Resources and Governance in Response to Institutional Voids: Investigating Renewable Energy Partnerships in Kenya

Start date: 14 September, 2015 End date: 15 October, 2015 Project type: Master's Thesis (prior to 2018) Project code: A29080 Countries: Kenya Institutions: Copenhagen Business School (CBS), Denmark Grant recipient: Elder Davy Total grant: 15,040 DKK



Sub-Saharan Africa (SSA) is often referred to as the last frontier of the global economy and represents a challenging environment for business activities. At the same time, limited government capacity to deliver basic infrastructure and services, such as water and electricity, particularly in rural areas, has far-reaching consequences — affecting, among other aspects, the provision of health services, education opportunities, and productivity. Proponents of the Base of the Pyramid (BoP) approach maintain that firms from advanced economies are uniquely positioned to deliver such products and services and, with the right strategy, can do so sustainably (profitably). To deal with the institutional conditions in low-income markets, the BoP literature emphasises the importance of establishing partnerships with local firms and NGOs. Yet, while the rationale for engaging in partnerships is well documented, less is known about the specific mechanisms that influence how partnerships function in developing countries. As such, this thesis aims to investigate factors that influence how organisations realise the potential of partnerships under BoP conditions, by conducting a case study of the renewable energy sector in Kenya.  

Taking point of departure in institutional theory to identify drivers and constraints for business activities in developing countries, propositions from the Relational View (RV) are applied to investigate firm-level factors that may influence how foreign RE firms and their local affiliates establish and maintain partnerships. In doing so, this thesis provides a conceptual as well as an empirical contribution.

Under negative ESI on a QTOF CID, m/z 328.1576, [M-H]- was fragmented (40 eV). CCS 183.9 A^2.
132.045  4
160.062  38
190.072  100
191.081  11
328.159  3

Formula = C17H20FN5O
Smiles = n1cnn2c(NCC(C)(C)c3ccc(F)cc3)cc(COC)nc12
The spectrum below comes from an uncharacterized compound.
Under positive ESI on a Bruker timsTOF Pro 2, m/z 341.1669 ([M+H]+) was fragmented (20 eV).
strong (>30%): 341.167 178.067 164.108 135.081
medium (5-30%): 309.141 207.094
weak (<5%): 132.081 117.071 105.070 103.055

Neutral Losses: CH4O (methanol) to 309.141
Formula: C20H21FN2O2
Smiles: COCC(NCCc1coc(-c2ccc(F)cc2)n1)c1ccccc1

Focusing on resources and governance mechanisms, propositions of the RV are applied to qualitative data from seven RE companies in Kenya. The analysis sheds light on how the propositions manifest at the BoP in Kenya and identifies factors that may influence how value is generated between RE firms and their partners.

The Empirical findings highlight the importance of synergy-sensitive resources (SSRs) in generating inter-organisational value. Reputation was identified as an especially important SSR (particularly for small companies and new entrants), which could be ‘outsourced’ to locally embedded organisations.   Furthermore, synergy-dependent partnerships were identified involving several organisations (synergistic trios). It was found that by combining the SSRs of a third organisation, firms could significantly increase the value of their own and their partners’ resources. The positive influence of SSRs was moderated by additional factors including the alignment of objectives, which in some cases was shown to conflict in non-traditional partnerships (e.g. involving NGOs). The case data also indicated, unexpectedly, that under certain conditions engaging in partnerships could reduce opportunities for internalizing knowledge and ‘learning by doing’.

Conceptually, the thesis finds that the RV and its constructs of resources and governance align closely with the assumptions of institutional theory and the BoP literature and provide a relevant lens for BoP research. By framing the RV in the prescriptions of the BoP literature, findings from the analysis add insight into the BoP recommendations regarding network embeddedness, local capacity building and engaging with non-traditional partners. Theoretical and practical implications of these findings are discussed.